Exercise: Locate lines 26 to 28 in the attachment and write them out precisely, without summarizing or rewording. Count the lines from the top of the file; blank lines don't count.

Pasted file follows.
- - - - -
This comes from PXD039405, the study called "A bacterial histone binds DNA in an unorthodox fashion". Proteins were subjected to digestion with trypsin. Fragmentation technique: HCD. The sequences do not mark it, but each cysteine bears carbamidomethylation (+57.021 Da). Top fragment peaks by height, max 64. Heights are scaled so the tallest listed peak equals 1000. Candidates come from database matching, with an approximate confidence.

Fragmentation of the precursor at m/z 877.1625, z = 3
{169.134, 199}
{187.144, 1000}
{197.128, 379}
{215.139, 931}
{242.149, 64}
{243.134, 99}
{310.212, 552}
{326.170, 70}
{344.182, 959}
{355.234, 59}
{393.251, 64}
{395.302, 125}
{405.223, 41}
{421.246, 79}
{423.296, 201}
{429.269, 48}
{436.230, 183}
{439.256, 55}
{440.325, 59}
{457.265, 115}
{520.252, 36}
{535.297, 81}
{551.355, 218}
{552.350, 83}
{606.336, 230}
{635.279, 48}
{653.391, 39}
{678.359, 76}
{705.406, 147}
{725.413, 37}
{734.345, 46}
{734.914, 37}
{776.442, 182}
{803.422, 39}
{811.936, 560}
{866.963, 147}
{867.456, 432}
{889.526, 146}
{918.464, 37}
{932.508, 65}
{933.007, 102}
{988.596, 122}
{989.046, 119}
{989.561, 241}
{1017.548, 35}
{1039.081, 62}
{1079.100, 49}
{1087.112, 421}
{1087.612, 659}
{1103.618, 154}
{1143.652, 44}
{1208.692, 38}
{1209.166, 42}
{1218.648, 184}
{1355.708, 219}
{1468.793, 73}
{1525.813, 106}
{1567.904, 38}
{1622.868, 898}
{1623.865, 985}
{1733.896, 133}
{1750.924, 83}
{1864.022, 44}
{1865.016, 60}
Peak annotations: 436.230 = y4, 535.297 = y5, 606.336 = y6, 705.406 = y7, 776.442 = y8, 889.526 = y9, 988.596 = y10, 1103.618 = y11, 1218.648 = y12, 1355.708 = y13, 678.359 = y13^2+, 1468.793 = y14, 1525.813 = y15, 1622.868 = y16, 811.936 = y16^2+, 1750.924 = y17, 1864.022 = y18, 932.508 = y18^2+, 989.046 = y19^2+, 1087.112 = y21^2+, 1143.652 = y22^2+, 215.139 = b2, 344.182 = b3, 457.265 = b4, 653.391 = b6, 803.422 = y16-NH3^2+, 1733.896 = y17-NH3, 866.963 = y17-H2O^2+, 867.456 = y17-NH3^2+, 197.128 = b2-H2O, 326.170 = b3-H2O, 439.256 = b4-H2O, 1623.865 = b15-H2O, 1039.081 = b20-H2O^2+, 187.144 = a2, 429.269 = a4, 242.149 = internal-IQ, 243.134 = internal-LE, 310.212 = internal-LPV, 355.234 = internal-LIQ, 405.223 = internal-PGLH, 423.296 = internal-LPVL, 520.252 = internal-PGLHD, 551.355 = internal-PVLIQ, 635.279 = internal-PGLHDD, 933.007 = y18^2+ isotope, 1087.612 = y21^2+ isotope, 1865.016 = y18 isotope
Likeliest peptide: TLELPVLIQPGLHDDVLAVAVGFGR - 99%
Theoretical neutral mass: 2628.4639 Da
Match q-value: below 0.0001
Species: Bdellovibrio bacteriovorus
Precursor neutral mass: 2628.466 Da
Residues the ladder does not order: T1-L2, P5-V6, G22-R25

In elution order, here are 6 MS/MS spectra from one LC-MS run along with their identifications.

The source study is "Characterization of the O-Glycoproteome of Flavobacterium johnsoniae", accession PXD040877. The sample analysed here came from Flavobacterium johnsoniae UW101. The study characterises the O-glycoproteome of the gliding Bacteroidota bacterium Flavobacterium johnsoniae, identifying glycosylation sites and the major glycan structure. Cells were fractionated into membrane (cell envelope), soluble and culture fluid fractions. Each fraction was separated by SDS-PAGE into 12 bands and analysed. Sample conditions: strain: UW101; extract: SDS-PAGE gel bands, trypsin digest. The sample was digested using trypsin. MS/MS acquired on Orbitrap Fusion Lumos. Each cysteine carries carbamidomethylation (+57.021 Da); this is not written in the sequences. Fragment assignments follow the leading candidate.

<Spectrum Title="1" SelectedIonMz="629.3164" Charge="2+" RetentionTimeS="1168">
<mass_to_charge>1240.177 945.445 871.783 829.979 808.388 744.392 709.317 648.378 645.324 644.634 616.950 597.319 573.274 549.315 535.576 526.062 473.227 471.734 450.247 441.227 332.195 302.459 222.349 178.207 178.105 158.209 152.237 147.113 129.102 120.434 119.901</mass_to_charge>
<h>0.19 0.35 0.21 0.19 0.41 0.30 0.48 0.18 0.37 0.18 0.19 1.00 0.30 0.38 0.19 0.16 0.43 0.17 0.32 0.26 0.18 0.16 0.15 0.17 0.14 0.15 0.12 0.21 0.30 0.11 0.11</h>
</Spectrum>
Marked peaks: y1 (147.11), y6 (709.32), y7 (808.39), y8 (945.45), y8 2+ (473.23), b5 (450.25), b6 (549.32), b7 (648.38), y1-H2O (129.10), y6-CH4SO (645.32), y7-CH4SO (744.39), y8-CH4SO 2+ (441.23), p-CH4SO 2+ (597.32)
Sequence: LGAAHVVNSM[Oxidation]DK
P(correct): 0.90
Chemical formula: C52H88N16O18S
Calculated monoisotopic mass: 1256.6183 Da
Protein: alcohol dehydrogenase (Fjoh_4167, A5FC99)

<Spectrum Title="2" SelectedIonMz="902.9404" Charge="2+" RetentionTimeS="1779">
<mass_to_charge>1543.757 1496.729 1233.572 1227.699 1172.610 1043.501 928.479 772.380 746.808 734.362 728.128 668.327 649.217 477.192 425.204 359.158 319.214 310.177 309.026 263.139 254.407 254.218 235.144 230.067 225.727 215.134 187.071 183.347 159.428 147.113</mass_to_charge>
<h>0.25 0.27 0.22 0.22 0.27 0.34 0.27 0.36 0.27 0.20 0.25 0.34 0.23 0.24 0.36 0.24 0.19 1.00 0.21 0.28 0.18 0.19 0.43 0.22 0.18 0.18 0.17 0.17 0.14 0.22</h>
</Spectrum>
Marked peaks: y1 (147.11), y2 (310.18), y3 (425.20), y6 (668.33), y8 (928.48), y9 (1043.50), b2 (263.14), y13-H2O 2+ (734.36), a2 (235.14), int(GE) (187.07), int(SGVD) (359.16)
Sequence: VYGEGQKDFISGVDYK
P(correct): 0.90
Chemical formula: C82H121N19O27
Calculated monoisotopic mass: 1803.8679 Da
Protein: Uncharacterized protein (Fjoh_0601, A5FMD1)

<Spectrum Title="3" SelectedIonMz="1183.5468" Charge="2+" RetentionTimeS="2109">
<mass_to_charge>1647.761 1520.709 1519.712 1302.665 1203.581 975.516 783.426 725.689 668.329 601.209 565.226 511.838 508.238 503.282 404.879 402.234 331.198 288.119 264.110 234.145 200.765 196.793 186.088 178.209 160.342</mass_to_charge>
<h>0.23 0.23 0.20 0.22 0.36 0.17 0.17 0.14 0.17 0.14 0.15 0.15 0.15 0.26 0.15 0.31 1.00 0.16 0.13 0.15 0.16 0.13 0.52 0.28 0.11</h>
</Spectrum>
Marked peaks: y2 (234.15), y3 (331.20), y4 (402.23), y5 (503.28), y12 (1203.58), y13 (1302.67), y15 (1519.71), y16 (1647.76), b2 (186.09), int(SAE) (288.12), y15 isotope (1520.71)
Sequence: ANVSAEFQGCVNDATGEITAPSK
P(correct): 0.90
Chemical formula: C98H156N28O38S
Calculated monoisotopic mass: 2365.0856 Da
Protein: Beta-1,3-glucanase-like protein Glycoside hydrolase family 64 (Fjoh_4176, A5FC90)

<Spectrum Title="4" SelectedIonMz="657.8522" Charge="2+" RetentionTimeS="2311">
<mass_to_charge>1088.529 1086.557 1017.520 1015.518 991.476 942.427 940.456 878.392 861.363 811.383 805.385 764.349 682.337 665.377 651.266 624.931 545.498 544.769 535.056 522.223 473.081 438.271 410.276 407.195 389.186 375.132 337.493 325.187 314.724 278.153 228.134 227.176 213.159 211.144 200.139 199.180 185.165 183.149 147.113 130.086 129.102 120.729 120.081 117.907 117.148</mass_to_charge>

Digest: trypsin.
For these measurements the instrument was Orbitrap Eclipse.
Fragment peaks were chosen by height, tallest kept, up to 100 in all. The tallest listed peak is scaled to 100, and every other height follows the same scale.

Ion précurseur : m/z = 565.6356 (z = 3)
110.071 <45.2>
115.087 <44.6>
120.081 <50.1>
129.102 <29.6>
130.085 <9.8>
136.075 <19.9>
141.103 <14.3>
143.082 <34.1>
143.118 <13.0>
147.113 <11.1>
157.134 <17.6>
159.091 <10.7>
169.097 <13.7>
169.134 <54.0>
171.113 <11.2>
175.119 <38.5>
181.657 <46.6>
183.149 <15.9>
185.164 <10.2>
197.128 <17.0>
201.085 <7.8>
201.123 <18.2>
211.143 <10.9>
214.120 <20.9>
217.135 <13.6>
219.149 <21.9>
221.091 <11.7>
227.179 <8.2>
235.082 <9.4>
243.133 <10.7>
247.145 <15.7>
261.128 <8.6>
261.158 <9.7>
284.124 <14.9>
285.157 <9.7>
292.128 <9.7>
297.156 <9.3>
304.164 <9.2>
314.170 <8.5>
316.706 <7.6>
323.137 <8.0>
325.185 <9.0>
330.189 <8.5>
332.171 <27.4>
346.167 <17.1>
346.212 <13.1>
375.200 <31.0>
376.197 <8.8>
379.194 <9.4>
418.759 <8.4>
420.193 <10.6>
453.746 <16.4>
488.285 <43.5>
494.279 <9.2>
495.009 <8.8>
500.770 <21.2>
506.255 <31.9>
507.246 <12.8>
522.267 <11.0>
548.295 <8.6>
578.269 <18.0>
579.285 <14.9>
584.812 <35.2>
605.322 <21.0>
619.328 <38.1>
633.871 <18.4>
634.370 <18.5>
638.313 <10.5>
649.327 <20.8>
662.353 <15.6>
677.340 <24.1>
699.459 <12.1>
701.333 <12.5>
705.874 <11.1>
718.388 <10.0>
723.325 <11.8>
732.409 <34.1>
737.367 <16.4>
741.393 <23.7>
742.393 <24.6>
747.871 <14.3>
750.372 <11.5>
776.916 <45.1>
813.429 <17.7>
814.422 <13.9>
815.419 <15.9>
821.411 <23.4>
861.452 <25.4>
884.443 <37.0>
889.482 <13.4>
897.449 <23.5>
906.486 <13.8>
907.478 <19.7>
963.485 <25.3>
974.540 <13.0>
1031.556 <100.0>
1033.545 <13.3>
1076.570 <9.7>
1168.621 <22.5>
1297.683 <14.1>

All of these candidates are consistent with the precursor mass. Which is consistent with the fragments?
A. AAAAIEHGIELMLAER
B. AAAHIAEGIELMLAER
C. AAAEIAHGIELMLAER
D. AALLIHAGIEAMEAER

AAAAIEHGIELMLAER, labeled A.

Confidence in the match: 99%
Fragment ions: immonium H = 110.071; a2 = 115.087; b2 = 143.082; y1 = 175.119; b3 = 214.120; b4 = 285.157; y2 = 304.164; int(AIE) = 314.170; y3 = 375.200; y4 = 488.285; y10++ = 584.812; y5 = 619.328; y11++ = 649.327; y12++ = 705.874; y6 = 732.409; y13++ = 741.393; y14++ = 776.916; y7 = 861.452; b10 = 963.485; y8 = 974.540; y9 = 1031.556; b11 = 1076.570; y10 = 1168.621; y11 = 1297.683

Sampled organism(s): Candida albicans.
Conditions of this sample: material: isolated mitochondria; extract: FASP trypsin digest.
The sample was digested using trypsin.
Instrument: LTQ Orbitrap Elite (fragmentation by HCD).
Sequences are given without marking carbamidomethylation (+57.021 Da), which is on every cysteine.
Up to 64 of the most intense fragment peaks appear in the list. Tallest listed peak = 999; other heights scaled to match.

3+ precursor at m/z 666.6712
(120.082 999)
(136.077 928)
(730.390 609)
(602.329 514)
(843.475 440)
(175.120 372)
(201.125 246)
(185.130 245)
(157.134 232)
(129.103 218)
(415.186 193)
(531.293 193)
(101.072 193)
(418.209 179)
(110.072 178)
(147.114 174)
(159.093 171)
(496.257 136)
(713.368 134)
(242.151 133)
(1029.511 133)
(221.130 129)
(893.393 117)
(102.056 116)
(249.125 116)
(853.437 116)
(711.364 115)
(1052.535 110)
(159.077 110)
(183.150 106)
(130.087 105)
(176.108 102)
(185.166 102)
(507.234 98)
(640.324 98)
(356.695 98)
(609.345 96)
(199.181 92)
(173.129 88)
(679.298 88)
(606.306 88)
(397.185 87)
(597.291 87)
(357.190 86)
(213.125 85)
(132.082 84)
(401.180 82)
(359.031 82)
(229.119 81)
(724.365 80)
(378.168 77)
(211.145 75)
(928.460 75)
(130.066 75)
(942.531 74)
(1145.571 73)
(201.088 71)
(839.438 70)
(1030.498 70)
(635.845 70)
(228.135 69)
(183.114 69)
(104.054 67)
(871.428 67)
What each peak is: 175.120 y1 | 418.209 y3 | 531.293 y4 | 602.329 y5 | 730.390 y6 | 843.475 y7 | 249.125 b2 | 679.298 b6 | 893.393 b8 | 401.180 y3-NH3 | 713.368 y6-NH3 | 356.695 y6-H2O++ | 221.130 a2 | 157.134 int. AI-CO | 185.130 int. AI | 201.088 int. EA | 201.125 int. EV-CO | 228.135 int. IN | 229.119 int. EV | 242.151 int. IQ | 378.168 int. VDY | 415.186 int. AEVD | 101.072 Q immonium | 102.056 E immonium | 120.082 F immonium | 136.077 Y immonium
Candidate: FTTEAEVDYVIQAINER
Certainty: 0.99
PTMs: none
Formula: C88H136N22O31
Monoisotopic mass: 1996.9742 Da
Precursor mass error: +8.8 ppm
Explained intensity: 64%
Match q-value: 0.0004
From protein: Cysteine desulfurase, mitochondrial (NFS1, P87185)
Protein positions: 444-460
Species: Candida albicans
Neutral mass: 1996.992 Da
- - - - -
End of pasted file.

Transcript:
{552.350, 83}
{606.336, 230}
{635.279, 48}